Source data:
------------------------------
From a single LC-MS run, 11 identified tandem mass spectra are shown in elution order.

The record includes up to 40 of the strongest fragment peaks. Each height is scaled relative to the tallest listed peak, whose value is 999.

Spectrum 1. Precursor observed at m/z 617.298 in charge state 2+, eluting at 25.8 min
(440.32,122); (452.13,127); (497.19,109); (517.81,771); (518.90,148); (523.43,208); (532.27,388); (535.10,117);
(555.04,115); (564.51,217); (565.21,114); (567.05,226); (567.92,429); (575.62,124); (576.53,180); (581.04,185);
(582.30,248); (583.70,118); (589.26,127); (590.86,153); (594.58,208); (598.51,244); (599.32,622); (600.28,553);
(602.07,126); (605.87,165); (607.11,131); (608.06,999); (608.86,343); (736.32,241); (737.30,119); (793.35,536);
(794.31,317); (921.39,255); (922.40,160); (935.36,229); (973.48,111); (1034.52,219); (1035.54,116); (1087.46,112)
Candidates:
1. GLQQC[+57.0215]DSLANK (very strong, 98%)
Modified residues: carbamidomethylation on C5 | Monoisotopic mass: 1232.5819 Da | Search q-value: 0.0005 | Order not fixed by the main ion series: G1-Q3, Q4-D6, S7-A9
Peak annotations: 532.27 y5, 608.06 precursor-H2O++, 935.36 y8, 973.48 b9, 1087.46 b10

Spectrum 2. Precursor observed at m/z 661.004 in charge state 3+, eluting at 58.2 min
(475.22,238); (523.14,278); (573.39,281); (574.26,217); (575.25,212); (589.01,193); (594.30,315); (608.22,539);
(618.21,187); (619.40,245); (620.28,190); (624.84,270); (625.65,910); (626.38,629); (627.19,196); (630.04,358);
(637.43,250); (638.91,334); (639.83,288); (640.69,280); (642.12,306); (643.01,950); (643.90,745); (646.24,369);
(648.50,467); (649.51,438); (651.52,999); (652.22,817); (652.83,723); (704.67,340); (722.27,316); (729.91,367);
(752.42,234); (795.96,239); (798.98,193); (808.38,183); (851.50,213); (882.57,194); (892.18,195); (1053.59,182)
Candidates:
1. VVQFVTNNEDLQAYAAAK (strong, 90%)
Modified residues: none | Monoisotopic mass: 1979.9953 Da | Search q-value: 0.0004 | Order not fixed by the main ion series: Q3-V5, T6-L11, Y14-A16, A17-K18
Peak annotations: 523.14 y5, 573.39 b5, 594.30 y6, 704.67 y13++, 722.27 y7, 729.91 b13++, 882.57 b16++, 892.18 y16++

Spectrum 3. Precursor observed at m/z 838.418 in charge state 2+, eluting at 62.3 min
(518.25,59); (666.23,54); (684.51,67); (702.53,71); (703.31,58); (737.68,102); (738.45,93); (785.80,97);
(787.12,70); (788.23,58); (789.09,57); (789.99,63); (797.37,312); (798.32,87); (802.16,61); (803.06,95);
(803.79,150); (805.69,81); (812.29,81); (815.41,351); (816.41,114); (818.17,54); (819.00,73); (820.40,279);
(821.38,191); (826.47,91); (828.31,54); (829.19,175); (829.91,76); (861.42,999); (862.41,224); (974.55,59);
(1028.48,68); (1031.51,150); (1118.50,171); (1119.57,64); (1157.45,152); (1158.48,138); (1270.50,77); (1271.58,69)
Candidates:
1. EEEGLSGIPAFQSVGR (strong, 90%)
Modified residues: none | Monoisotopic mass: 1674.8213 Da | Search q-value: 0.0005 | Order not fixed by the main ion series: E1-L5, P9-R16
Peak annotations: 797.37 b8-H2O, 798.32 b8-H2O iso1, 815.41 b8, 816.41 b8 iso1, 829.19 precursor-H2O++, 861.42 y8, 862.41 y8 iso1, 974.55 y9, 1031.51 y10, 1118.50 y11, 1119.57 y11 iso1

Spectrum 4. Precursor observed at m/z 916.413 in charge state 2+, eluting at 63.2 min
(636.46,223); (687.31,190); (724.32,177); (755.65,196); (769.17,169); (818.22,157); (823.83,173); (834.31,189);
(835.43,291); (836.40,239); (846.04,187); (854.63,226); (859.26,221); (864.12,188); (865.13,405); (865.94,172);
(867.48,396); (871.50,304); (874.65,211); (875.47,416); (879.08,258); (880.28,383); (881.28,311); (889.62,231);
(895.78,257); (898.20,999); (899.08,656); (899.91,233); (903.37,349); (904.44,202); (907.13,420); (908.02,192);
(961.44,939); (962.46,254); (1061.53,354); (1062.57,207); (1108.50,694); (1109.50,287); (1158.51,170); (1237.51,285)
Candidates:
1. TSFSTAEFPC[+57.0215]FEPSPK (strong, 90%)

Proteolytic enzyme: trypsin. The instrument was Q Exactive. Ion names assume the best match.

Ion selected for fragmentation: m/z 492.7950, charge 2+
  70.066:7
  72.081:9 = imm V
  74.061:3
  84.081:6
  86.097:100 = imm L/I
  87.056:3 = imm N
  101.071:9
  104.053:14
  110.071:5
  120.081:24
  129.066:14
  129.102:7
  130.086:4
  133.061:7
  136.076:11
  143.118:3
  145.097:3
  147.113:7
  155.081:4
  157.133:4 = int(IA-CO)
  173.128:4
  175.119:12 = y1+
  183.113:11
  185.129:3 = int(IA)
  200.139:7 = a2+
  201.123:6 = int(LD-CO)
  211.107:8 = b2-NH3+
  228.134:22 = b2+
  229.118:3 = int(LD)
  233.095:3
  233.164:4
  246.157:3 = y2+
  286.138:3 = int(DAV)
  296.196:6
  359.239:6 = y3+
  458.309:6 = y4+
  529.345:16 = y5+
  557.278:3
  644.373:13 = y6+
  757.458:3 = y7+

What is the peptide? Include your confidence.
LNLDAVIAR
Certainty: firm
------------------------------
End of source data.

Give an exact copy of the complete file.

From a single LC-MS run, 11 identified tandem mass spectra are shown in elution order.

The record includes up to 40 of the strongest fragment peaks. Each height is scaled relative to the tallest listed peak, whose value is 999.

Spectrum 1. Precursor observed at m/z 617.298 in charge state 2+, eluting at 25.8 min
(440.32,122); (452.13,127); (497.19,109); (517.81,771); (518.90,148); (523.43,208); (532.27,388); (535.10,117);
(555.04,115); (564.51,217); (565.21,114); (567.05,226); (567.92,429); (575.62,124); (576.53,180); (581.04,185);
(582.30,248); (583.70,118); (589.26,127); (590.86,153); (594.58,208); (598.51,244); (599.32,622); (600.28,553);
(602.07,126); (605.87,165); (607.11,131); (608.06,999); (608.86,343); (736.32,241); (737.30,119); (793.35,536);
(794.31,317); (921.39,255); (922.40,160); (935.36,229); (973.48,111); (1034.52,219); (1035.54,116); (1087.46,112)
Candidates:
1. GLQQC[+57.0215]DSLANK (very strong, 98%)
Modified residues: carbamidomethylation on C5 | Monoisotopic mass: 1232.5819 Da | Search q-value: 0.0005 | Order not fixed by the main ion series: G1-Q3, Q4-D6, S7-A9
Peak annotations: 532.27 y5, 608.06 precursor-H2O++, 935.36 y8, 973.48 b9, 1087.46 b10

Spectrum 2. Precursor observed at m/z 661.004 in charge state 3+, eluting at 58.2 min
(475.22,238); (523.14,278); (573.39,281); (574.26,217); (575.25,212); (589.01,193); (594.30,315); (608.22,539);
(618.21,187); (619.40,245); (620.28,190); (624.84,270); (625.65,910); (626.38,629); (627.19,196); (630.04,358);
(637.43,250); (638.91,334); (639.83,288); (640.69,280); (642.12,306); (643.01,950); (643.90,745); (646.24,369);
(648.50,467); (649.51,438); (651.52,999); (652.22,817); (652.83,723); (704.67,340); (722.27,316); (729.91,367);
(752.42,234); (795.96,239); (798.98,193); (808.38,183); (851.50,213); (882.57,194); (892.18,195); (1053.59,182)
Candidates:
1. VVQFVTNNEDLQAYAAAK (strong, 90%)
Modified residues: none | Monoisotopic mass: 1979.9953 Da | Search q-value: 0.0004 | Order not fixed by the main ion series: Q3-V5, T6-L11, Y14-A16, A17-K18
Peak annotations: 523.14 y5, 573.39 b5, 594.30 y6, 704.67 y13++, 722.27 y7, 729.91 b13++, 882.57 b16++, 892.18 y16++

Spectrum 3. Precursor observed at m/z 838.418 in charge state 2+, eluting at 62.3 min
(518.25,59); (666.23,54); (684.51,67); (702.53,71); (703.31,58); (737.68,102); (738.45,93); (785.80,97);
(787.12,70); (788.23,58); (789.09,57); (789.99,63); (797.37,312); (798.32,87); (802.16,61); (803.06,95);
(803.79,150); (805.69,81); (812.29,81); (815.41,351); (816.41,114); (818.17,54); (819.00,73); (820.40,279);
(821.38,191); (826.47,91); (828.31,54); (829.19,175); (829.91,76); (861.42,999); (862.41,224); (974.55,59);
(1028.48,68); (1031.51,150); (1118.50,171); (1119.57,64); (1157.45,152); (1158.48,138); (1270.50,77); (1271.58,69)
Candidates:
1. EEEGLSGIPAFQSVGR (strong, 90%)
Modified residues: none | Monoisotopic mass: 1674.8213 Da | Search q-value: 0.0005 | Order not fixed by the main ion series: E1-L5, P9-R16
Peak annotations: 797.37 b8-H2O, 798.32 b8-H2O iso1, 815.41 b8, 816.41 b8 iso1, 829.19 precursor-H2O++, 861.42 y8, 862.41 y8 iso1, 974.55 y9, 1031.51 y10, 1118.50 y11, 1119.57 y11 iso1

Spectrum 4. Precursor observed at m/z 916.413 in charge state 2+, eluting at 63.2 min
(636.46,223); (687.31,190); (724.32,177); (755.65,196); (769.17,169); (818.22,157); (823.83,173); (834.31,189);
(835.43,291); (836.40,239); (846.04,187); (854.63,226); (859.26,221); (864.12,188); (865.13,405); (865.94,172);
(867.48,396); (871.50,304); (874.65,211); (875.47,416); (879.08,258); (880.28,383); (881.28,311); (889.62,231);
(895.78,257); (898.20,999); (899.08,656); (899.91,233); (903.37,349); (904.44,202); (907.13,420); (908.02,192);
(961.44,939); (962.46,254); (1061.53,354); (1062.57,207); (1108.50,694); (1109.50,287); (1158.51,170); (1237.51,285)
Candidates:
1. TSFSTAEFPC[+57.0215]FEPSPK (strong, 90%)

Proteolytic enzyme: trypsin. The instrument was Q Exactive. Ion names assume the best match.

Ion selected for fragmentation: m/z 492.7950, charge 2+
  70.066:7
  72.081:9 = imm V
  74.061:3
  84.081:6
  86.097:100 = imm L/I
  87.056:3 = imm N
  101.071:9
  104.053:14
  110.071:5
  120.081:24
  129.066:14
  129.102:7
  130.086:4
  133.061:7
  136.076:11
  143.118:3
  145.097:3
  147.113:7
  155.081:4
  157.133:4 = int(IA-CO)
  173.128:4
  175.119:12 = y1+
  183.113:11
  185.129:3 = int(IA)
  200.139:7 = a2+
  201.123:6 = int(LD-CO)
  211.107:8 = b2-NH3+
  228.134:22 = b2+
  229.118:3 = int(LD)
  233.095:3
  233.164:4
  246.157:3 = y2+
  286.138:3 = int(DAV)
  296.196:6
  359.239:6 = y3+
  458.309:6 = y4+
  529.345:16 = y5+
  557.278:3
  644.373:13 = y6+
  757.458:3 = y7+

What is the peptide? Include your confidence.
LNLDAVIAR
Certainty: firm